Turning outrage into impact


One Snapchat; more than 31,000 shares on Facebook; seven news stories; three official press releases from university governing bodies; and one student no longer a member of the Quinnipiac community; all within a span of 24 hours. If you happened to be away from your phone for a day, you would have missed it all.

On the afternoon of Sept. 20, a picture of a caucasian girl wearing a cleansing mask with the caption “Black Lives Matter” surfaced on the Internet, sending the Quinnipiac community into frenzy. People were outraged at the girl for mocking the BLM movement; people were outraged at the picture taker for writing such an insensitive caption; people were outraged at the school for allowing such actions to take place; and people were outraged at the outraged for being outraged and hypersensitive of something that was perceived to some as a harmless joke.

And while there are merits to each side of the argument, this series of events has left me, and I assume many others, with a very unsettling feeling, because within a week or two, this will all get lost in our news feeds and we’ll continue on with our lives and I’m afraid that no real change will have come of it.

Sure, I assume the university will put on some type of seminar, as they have done before, where they will bring in “leaders from across the community” to “engage in a productive discourse and shed light on a serious issue on our campus in an effort to ensure that all students feel comfortable and part of the Quinnipiac community” (or something to that effect). This seminar will start with a lecture from a cohort of reluctant humanities professors who will then lead small discussion groups filled mostly with apathetic students who are only there because their sociology 101 class required them to be, and a small minority of polarizing voices demanding change or combatting hypersensitivity will dominate the dialogue, all while we mindlessly scroll through our newsfeeds and Snapchat stories looking for the next story to forget about. All the while, an 18-year-old girl sits at home, regretfully contemplating her once foreseeable future that is no more. There has to be a better way.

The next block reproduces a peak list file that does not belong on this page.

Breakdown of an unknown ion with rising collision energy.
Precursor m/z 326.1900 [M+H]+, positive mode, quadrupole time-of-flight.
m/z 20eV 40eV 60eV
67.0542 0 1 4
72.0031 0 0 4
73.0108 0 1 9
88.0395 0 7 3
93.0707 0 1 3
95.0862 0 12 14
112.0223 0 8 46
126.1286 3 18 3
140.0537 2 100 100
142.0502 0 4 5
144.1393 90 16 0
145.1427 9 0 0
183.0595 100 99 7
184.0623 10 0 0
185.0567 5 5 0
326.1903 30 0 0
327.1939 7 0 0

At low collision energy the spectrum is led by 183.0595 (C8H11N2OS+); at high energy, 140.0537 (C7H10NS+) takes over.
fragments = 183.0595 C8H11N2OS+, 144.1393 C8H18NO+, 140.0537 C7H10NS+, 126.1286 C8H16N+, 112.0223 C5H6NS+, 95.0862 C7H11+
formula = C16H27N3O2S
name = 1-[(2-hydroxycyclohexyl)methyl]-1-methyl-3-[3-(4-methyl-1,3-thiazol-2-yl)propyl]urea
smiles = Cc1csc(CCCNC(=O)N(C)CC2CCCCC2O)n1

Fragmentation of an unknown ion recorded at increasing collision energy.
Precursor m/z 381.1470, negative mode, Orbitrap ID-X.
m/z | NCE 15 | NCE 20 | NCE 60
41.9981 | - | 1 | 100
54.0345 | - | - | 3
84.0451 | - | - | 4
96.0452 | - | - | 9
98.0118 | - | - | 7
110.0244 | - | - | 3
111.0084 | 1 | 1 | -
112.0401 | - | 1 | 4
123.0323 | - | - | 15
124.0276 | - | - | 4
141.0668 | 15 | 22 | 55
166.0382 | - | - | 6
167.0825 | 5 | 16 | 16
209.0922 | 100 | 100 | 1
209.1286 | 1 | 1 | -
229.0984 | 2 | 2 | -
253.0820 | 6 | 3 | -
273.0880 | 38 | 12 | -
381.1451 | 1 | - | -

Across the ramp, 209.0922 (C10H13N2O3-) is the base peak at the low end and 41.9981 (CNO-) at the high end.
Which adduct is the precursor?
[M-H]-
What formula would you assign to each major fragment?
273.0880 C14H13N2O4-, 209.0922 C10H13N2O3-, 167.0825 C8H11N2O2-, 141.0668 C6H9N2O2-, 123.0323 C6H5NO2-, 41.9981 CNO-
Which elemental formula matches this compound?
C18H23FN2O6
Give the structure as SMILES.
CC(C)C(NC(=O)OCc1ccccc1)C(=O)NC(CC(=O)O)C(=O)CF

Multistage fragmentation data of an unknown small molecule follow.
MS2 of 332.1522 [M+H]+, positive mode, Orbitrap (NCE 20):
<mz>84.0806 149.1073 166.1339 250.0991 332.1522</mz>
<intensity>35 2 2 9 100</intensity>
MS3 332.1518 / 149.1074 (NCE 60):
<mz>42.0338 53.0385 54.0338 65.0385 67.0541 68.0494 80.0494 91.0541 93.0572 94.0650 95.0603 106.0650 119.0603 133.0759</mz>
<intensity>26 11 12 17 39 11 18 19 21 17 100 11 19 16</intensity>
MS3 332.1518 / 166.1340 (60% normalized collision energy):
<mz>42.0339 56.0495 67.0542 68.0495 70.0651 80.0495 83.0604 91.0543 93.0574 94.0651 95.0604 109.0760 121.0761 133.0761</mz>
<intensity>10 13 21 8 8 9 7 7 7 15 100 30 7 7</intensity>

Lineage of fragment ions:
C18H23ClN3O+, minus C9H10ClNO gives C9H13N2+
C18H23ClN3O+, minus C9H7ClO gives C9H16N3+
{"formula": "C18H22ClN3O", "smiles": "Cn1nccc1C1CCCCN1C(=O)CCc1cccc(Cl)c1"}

To clarify, I am not justifying her actions; what she did was incredibly insensitive, and I can only imagine how disenfranchising it must feel to see a cause that one so passionately knows is just be mocked by a group of their peers who, because of the color of their skin, will never face the adversity and struggles that one faces on a daily basis. Further, I am not faulting the university for making an obviously concerted effort to make our campus a more inclusive and empathetic space where all opinions and voices are respected and to show the world that Quinnipiac takes issues like this very seriously. Our administration, faculty, staff and student leaders care deeply about the experiences of all Bobcats and have worked tirelessly to alleviate the legitimate pain caused by events like this. Finally, I do not begin to claim to know even remotely how to solve issues like this.

However, here’s what I do know: we live in the age of 24-hour news cycles of 140 characters that occupy our minds for as long as they are on our screens. This event, as wrong and apprehensible as it was, will go deeper and deeper into our news feeds until we no longer remember it happened…except for one girl, who will regrettably remember this for the rest of her life. Let’s ensure the impact of this is a lasting, positive one. – Senior Matt Blumenthal